The ultimate goal of a school is to produce a graduate who is a life-long learner with the ability to think with an open mind and consider different points of view.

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Philosophy of Education

I was not as happy with my final in Supervision as I was in the leadership course. I’d like to make some excuses, but I won’t. Being a leader is important, but without the ability to help a staff learn and grow can be useless. I’ll mark it as an area ready for growth.

It has been nice having the month of December off, but it isn’t completely free. We have a few assignments due before the beginning of the next class. One of which is a rewrite of our Educational Philosophy. Below is my original philosophy written about 10 years ago. I did do a short rewrite about a year ago while searching for a job, but now is the moment to really get into thinking about what and how my thoughts on education have changed over the years.

The most important part, cut it down to one page. that will be tough. As you can see I’ve highlighted my key thoughts in red (yellow highlight wasn’t an option). I’ll post my finished product next month.


Philosophy of Education

Schools are a major influence on the lives of almost everyone, whether they like it or not. Many of our basic notions of good and bad are in part formed by our early education. Take for example “All I Ever Needed to Know I Learned in Kindergarten.” One of the reasons this book was so popular was because so many people can identify with the premise. In our early years we learned that good people share, wash their hands, put away toys, etc… From the very beginning we learn some of our most basic mores in school. Are our school trying to teach this? Should we be teaching this as educators? Do we have a choice?

The average American spends 6 hours a day, 180 days a year, for 13 years in school. Whether we like it or not that is a large chunk of the social live of most children. This is not the greatest time influence on our children, but it is just behind family and peers. During this time schools and teachers will have a large impact on the lives of our students. We as teachers will educate the minds as well as spirits of our students. To be effective education needs to have certain goals to strive for as well as a plan to achieve these goals. As a part of society these goals must be acceptable to the parents of the children we are education.

Schools were originally build to teach specific intellectual goals. However, schools do influence children in ways other than just concrete curriculum subjects. School can, but don’t always have influences on the morals and values of their students. If we had a concrete goal such as all students will have good morals how would we teach that? Who would be the final authority on what good morals are? Is it the teacher, the principal, the PTA? The problem is that the definition of morals would be different for each person asked. Schools should be aware of the effect they have on students orally and intellectually, school need to prepare students intellectually but also be aware of the effects on students morally and at least not do any harm.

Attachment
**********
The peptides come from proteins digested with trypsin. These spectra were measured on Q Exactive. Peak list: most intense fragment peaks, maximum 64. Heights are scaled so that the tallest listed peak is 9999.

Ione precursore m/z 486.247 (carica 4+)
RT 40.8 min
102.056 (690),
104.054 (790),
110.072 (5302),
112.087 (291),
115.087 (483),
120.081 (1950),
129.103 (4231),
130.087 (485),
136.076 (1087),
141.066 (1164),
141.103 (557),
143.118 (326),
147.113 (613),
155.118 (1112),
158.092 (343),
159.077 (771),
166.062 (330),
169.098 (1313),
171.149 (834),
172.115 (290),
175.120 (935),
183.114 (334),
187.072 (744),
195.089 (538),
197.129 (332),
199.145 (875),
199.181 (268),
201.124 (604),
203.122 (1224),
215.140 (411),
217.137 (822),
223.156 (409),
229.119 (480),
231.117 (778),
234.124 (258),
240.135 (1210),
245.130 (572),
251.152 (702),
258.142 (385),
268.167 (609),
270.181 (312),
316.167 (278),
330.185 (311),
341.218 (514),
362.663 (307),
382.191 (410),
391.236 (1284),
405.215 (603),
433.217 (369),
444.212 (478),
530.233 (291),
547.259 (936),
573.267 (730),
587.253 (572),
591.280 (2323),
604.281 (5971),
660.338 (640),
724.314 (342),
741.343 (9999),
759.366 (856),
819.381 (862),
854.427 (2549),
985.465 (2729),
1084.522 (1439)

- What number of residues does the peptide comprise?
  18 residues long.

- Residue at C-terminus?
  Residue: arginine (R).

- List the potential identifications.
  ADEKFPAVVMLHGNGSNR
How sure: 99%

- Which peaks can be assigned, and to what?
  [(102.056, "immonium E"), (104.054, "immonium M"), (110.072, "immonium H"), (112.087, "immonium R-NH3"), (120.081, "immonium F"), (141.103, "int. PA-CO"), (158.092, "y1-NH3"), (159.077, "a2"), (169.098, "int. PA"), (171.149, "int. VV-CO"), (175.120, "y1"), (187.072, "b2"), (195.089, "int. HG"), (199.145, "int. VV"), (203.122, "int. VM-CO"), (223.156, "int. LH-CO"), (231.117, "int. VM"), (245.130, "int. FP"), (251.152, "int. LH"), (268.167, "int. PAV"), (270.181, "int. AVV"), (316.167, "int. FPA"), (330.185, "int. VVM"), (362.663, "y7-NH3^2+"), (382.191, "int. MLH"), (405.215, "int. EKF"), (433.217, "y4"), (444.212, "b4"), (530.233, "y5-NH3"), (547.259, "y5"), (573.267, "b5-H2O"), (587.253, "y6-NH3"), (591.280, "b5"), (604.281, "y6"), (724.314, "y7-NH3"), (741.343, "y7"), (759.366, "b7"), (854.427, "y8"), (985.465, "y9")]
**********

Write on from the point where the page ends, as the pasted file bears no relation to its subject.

So how do we teach this? After all we will have an effect on this whether we want to or not. We teach this by not teaching it at all. We must teach our students the skills to think and reason critically, by learning to use critical thinking building skills in more concrete subject like math or science the student will learn to use critical thinking in other areas of their life. Critical thinking is taught through the vehicle of other subjects when we ask students to solve problems rather than memorize answers. Students are given time to explore concrete areas until they discover regular patterns on their own. As these patterns are discovered the teacher gently pushes towards formalizing the rules. For example students are given blocks to count with; the physical presence of the blocks is something they are familiar with and they learn to add by putting blocks into a pile one at a time. The blocks are concrete and easily understandable to the children. As they become more familiar with the results they move into adding with fingers and eventually to doing it in their head. As higher levels of math are taught we can again go back to the blocks that are easily understood and build form there. The students are taught that when they don’t understand they try to break down the problem to parts they do understand and build form there.

The idea is that as children are focused with the less concrete problems of morals and values they can break down the problems to a way they understand and build from there they can make and use their own rules. These rules don’t become formalized by the teacher saying they are right or wrong but how the students discover how their actions make it easier or harder to get along with their peers.

With concrete goals in regular subjects schools have a solid curriculum to show that students are being educated well. The way we teach can either help students to become more independent or can foster a dependence on getting answers from “experts”.

The teachers’ role is very intensive in the education of children. Teachers must be expert enough to lead the students as they need it, but be patient enough to allow the students to learn within the development stage they are currently in.